We need to now fix the header up to reflect our changes. We need to adjust the header to look like the one below and also change the Entry point to be C638. That should be all for unpacking the file. You can try to crack the program yourself, or follow along with the rest of the tutorial.
Section Table - After --------------------- v/a v/s r/o r/s characteristics --- --- --- --- --------------- BEGTEXT 00001000 00015C00 00001000 00015C00 C0000080 DGROUP 00017000 00004000 00017000 00004000 .bss 0001B000 00000000 0001B000 00022600 .idata 0003E000 00000600 0003E000 00000600 .edata 0003F000 00000200 0003F000 00000200 Oreloc 00040000 00001000 00040000 00000200 .rsrc 00041000 00022E00 00041000 00000600 .neolit 00064000 0000612C 00064000 00001C00 .reloc 0006B000 000000D8 0006B000 00000200 Cracking the nag ----------------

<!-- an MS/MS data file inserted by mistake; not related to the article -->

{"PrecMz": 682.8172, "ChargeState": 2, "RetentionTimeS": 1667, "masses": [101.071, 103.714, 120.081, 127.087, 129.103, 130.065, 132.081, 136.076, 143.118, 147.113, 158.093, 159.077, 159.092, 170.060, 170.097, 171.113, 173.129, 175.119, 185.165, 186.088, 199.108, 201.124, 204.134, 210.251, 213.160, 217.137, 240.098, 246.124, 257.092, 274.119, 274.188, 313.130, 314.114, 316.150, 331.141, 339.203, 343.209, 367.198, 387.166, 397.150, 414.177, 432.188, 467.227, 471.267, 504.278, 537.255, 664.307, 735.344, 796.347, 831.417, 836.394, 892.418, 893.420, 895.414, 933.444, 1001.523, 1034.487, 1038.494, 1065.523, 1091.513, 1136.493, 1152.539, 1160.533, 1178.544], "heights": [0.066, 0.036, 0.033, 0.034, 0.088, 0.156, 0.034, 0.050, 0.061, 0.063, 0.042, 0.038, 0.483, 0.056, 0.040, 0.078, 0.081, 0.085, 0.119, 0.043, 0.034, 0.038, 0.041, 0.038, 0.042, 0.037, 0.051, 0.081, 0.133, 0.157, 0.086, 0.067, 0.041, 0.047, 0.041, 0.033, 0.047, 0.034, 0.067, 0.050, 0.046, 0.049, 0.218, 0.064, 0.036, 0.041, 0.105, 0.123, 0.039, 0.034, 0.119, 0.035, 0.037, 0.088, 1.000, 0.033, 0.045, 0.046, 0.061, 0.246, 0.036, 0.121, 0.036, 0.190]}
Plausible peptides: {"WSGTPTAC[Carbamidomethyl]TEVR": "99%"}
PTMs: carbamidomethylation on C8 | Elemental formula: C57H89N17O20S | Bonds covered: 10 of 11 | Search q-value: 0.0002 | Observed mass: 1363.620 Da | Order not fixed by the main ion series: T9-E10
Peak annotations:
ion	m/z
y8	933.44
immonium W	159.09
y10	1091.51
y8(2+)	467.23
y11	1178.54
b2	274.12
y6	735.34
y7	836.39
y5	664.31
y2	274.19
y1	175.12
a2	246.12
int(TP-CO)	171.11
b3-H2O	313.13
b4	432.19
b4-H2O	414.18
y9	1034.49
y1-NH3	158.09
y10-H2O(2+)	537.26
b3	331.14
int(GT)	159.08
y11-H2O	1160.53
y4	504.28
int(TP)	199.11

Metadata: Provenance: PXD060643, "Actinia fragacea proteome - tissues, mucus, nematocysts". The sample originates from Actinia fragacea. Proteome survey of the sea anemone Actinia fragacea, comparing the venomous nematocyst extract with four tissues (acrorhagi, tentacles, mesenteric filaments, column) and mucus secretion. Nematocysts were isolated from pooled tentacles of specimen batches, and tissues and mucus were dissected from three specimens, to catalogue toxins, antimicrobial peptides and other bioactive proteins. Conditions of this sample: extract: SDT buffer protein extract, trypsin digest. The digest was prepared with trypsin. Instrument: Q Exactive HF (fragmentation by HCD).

The nag that appears at the beginning is created by a messageboxa, and allows you to run the program, or connect to the Neoworx web page. I want to run it, but I don't want the hassle of clicking yes or no. Cracking it on our compressed file is simple, but where does the code come from that is inserted into our compressed file? I at first hunted a little in the .exe file, but that would be a little to easy. And I was right, it's not there; it's in the pecomp.dll file, actually residing in the .rsrc section. The code is just copied over to a memory location that will be used to write the first chunk of data for our new compressed file. How do we know this? Write down the call bytes and cmp bytes in our file, then do a search in Soft-ice. All we have to do is overwrite the call with a jmp statement. Actually we need to go two more lines up in the code and overwrite the two pushes. Becuase of testing in Soft-ice I replaced the code containing the pushes with 90 E9 9F 00 00 00.
Now try to compress your program, I used notepad, and then run it. No more nag screen!
I think this is a nice essay for people who have a little knowledge about assembly, the PE format, and are just really curious. What makes Neolite a nice stepping stone is the lack of anti-debugging code and how easy it is to uncompress the file without tracing through tons of code.